"x-tyk-override-test-2": "tyk-override-2"
              }
            }
          }
        }
      ],
      "white_list": [
        {
          "path": "v1/allowed/whitelist/literal",
          "method_actions": {
            "GET": {
              "action": "no_action",
              "code": 200,
              "data": "",
              "headers": {
                "x-tyk-override-test": "tyk-override",
                "x-tyk-override-test-2": "tyk-override-2"
              }
            }
          }
        },
          {
            "path": "v1/allowed/whitelist/reply/{id}",
            "method_actions": {
              "GET": {
                "action": "reply",
                "code": 200,
                "data": "flump",
                "headers": {
                  "x-tyk-override-test": "tyk-override",
                  "x-tyk-override-test-2": "tyk-override-2"
                }
              }
            }
          },
          {
            "path": "v1/allowed/whitelist/{id}",
            "method_actions": {
              "GET": {
                "action": "no_action",
                "code": 200,
                "data": "",
                "headers": {
                  "x-tyk-override-test": "tyk-override",
                  "x-tyk-override-test-2": "tyk-override-2"
              }
            }
          }
        }
      ],
      "black_list": [
        {
          "path": "v1/disallowed/blacklist/literal",
          "method_actions": {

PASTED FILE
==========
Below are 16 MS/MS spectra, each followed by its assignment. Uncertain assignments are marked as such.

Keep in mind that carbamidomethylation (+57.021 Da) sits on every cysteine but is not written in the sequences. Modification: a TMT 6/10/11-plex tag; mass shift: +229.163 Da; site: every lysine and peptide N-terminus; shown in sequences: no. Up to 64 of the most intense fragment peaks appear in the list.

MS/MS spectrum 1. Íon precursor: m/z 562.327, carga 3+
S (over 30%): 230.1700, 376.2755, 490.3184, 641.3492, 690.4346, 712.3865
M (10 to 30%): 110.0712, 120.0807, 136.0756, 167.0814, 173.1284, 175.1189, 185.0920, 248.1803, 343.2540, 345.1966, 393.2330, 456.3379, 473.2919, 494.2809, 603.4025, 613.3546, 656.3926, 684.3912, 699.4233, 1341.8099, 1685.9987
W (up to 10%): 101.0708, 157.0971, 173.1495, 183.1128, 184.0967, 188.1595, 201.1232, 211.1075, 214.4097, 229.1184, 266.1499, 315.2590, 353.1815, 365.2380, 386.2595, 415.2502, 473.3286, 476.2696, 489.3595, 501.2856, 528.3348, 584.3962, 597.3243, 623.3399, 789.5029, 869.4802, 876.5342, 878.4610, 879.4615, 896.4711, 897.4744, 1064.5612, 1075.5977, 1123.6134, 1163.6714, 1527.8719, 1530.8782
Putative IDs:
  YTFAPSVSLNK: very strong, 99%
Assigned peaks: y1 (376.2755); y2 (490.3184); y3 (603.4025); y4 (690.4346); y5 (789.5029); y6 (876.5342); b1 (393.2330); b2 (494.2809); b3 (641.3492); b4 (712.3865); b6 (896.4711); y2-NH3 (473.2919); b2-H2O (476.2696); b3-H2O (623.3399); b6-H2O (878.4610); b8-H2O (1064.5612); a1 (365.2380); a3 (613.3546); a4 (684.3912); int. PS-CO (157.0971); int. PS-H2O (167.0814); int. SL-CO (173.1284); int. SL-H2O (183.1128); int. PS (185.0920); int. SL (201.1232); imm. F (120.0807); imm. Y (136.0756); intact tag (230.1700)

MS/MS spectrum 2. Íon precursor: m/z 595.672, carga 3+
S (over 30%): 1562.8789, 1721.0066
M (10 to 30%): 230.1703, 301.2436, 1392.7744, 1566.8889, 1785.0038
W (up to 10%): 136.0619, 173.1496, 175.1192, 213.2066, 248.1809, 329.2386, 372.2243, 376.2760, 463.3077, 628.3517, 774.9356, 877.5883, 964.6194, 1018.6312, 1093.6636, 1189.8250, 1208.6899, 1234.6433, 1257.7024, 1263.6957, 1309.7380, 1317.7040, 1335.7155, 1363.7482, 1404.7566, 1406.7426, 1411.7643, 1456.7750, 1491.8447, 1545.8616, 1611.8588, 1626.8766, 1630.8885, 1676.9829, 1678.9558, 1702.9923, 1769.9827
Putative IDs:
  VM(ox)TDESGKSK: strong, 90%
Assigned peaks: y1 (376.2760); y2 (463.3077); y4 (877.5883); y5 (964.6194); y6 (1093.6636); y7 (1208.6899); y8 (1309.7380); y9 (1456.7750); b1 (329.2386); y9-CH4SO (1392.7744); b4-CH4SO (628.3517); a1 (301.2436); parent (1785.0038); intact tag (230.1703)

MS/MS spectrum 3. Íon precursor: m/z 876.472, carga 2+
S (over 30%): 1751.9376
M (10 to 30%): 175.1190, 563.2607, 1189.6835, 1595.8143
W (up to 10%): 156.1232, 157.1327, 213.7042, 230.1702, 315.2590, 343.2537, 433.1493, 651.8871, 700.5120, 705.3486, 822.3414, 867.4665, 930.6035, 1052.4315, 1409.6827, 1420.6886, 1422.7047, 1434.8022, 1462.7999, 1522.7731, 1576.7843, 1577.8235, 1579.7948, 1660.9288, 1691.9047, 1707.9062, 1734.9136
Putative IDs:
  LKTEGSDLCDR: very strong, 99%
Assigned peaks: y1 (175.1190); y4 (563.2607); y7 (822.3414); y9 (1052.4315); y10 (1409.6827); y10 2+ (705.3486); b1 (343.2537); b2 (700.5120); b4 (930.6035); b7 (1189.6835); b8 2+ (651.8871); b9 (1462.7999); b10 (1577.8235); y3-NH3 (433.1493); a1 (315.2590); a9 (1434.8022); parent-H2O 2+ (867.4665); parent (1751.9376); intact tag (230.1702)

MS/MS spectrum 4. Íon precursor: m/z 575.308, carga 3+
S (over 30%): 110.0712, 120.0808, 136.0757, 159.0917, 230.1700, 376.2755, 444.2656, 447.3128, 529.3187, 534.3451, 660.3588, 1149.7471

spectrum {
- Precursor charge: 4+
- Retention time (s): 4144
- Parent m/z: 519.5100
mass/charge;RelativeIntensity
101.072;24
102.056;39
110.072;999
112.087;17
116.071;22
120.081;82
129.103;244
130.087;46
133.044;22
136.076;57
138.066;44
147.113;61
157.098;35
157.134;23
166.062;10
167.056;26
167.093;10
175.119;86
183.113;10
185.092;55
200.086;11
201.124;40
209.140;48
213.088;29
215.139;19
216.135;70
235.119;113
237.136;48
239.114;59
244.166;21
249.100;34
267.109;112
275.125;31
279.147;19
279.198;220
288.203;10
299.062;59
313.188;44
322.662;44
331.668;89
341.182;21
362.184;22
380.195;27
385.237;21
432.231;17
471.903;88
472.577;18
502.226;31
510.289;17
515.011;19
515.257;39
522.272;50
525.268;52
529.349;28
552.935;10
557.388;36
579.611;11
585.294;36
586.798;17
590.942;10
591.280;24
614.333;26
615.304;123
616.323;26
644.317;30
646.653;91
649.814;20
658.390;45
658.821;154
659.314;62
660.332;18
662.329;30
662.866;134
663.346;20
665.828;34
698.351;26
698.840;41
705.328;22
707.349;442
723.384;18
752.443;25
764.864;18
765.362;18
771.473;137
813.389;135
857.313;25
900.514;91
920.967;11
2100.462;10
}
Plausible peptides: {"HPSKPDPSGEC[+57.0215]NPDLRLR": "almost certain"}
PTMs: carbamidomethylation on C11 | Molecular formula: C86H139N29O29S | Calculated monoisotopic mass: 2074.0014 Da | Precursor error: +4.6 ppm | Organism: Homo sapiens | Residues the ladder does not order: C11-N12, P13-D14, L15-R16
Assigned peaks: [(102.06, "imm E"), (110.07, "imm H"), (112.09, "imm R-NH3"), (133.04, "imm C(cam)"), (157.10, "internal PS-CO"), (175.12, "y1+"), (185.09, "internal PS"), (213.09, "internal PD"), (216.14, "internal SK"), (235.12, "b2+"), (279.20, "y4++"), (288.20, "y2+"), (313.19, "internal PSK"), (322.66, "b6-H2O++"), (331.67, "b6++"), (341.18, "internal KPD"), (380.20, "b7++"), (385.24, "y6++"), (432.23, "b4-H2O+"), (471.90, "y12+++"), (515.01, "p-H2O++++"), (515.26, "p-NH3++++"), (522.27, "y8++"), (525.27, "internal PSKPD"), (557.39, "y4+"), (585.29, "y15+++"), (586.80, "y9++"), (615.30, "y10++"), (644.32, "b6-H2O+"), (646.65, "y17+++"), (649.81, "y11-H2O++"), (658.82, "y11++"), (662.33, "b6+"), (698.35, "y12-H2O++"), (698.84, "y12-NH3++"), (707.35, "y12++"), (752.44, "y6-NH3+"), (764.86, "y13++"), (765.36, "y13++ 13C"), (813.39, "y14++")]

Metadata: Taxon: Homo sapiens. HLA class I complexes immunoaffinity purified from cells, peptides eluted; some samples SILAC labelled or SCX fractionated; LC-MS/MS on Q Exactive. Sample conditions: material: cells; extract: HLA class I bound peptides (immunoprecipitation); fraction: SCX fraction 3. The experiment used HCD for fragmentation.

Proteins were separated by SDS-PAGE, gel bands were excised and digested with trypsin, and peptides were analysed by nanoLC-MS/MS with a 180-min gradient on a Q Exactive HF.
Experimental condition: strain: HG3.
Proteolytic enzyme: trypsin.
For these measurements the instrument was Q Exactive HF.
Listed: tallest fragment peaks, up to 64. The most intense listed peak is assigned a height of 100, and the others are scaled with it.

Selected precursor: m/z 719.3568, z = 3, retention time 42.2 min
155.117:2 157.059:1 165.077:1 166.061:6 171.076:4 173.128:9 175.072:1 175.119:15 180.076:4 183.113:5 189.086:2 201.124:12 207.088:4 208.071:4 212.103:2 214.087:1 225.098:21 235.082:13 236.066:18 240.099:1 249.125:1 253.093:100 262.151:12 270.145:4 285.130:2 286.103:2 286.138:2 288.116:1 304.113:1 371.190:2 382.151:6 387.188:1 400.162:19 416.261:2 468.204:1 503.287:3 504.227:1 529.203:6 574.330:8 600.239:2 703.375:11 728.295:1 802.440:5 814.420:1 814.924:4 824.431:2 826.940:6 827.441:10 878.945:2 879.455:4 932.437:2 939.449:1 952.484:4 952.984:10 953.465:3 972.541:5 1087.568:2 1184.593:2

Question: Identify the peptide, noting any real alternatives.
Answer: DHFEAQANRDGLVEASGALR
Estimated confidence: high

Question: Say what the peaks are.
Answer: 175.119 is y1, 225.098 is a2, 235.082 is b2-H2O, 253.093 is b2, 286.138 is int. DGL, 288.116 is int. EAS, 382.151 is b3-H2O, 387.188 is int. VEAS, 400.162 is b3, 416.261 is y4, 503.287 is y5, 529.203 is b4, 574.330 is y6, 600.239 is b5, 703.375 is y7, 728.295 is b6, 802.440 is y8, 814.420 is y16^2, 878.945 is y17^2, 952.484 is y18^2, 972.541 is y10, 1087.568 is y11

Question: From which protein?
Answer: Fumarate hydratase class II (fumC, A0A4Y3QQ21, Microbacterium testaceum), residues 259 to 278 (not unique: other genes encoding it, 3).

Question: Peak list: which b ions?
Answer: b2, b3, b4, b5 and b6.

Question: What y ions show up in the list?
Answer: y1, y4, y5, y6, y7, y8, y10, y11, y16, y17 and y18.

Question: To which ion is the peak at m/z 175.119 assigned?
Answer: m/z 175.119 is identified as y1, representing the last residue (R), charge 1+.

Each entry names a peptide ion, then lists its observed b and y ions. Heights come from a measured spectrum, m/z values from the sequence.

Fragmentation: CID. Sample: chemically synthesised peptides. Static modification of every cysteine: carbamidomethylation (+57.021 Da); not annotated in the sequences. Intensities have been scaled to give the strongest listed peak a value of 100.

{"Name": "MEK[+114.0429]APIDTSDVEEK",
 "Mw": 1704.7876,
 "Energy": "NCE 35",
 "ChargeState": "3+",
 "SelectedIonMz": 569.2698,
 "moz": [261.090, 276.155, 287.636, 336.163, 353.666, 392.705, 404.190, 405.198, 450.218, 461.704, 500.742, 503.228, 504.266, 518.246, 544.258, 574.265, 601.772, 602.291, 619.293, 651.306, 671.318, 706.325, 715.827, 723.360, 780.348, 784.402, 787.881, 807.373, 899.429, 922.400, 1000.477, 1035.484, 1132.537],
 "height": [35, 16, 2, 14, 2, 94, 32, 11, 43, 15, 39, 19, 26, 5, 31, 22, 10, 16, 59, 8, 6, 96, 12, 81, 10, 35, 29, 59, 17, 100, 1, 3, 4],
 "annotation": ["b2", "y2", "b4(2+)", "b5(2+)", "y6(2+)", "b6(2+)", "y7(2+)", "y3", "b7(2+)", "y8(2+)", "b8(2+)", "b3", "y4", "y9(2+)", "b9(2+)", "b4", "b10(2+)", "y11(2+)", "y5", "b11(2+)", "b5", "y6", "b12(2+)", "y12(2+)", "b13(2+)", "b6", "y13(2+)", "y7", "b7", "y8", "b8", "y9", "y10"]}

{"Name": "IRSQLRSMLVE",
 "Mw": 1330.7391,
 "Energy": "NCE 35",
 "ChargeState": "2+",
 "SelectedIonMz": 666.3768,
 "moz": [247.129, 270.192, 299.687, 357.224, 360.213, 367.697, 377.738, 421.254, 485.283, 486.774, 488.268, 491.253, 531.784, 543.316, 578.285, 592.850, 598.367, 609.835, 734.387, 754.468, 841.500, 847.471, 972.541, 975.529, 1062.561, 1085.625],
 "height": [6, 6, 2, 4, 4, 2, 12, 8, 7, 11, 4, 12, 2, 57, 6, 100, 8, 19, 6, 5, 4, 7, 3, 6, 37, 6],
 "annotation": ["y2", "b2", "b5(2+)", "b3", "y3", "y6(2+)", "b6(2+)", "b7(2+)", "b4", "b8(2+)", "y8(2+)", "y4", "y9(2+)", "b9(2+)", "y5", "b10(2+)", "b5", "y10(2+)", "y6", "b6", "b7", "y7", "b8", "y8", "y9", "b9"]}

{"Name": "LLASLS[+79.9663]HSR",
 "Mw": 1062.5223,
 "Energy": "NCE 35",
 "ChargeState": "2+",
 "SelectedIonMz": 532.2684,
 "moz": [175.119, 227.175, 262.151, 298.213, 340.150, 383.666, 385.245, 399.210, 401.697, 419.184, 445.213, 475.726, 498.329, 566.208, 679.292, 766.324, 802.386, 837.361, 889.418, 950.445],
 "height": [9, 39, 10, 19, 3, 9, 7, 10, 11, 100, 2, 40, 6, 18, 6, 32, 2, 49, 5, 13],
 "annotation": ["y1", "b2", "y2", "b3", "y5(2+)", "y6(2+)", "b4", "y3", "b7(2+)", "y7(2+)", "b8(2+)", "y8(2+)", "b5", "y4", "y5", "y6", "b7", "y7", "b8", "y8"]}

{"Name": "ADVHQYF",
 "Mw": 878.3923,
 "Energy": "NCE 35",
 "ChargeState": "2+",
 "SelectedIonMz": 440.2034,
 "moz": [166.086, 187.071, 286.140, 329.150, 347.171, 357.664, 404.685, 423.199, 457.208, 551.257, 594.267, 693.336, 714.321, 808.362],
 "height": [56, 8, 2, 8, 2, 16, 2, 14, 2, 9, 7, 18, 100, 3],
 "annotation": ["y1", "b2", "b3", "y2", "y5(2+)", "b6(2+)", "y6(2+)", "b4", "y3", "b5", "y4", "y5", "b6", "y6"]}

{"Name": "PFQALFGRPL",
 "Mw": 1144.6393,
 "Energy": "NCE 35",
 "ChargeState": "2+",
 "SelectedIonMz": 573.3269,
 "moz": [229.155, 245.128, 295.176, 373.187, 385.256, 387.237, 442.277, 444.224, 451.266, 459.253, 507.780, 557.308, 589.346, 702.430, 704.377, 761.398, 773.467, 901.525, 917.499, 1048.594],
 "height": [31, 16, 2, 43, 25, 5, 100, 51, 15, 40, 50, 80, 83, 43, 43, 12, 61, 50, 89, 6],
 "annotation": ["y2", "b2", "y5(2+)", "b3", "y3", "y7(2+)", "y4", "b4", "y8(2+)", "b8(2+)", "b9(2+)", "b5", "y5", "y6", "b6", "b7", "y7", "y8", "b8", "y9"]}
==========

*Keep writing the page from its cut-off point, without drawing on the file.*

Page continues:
"GET": {
              "action": "no_action",
              "code": 200,
              "data": "",
              "headers": {
                "x-tyk-override-test": "tyk-override",
                "x-tyk-override-test-2": "tyk-override-2"
              }
            }
          }
        }
      ]
    }
  }
}

Step 2

Ensure that the definition section of the API Definition file/object is set up to find the version data:

"definition": {
  "location": "header",
  "key": "x-api-version"
}

In this section you can either set the location to Header, First URL Element or URL/Form Parameter. This will tell Tyk where to try and find version information for the request. When url-param is set, Tyk will check query parameters or url-form-encoded parameters for the version key (so GET, POST, PUT, and DELETE methods can be used with data encoded in the query string or in the body of the request).

When the key is extracted from the request, the current token session is checked to see whether the user has access to the version. This is checked by attempting to match the version name against the key value. this is case sensitive.

Step 3

Finally, ensure that the API is actually set to allow versioning, this is done by setting the version_data.not_versioned value to false.

A few notes on versioning and allowing access

  • Version expiry is applied to all keys
  • Version ignored / white-listing / black listing is applied to all keys
  • Version access control is only applied to keys which have access-control parameters applied to them. If a key has no access_rights data in the session key, then the request will be allowed through to the underlying API.

Step 4

By default, Tyk require version information in a header key, a query parameter or the first part of a URL. Optionally, you can set default API version using version_data.default_version, which will be used, if version info not specified in request.

Targeting a Different API Host Per API Version with Tyk

In many cases a versioned API will have different upstream back-end servers. In order to make it possible to target those servers when a new version flag is detected, you can use the override_target option in the version definition to set it to the host you would like to target for the specified version.

See API Definition Object Details for details of the the available keys in the API Definition.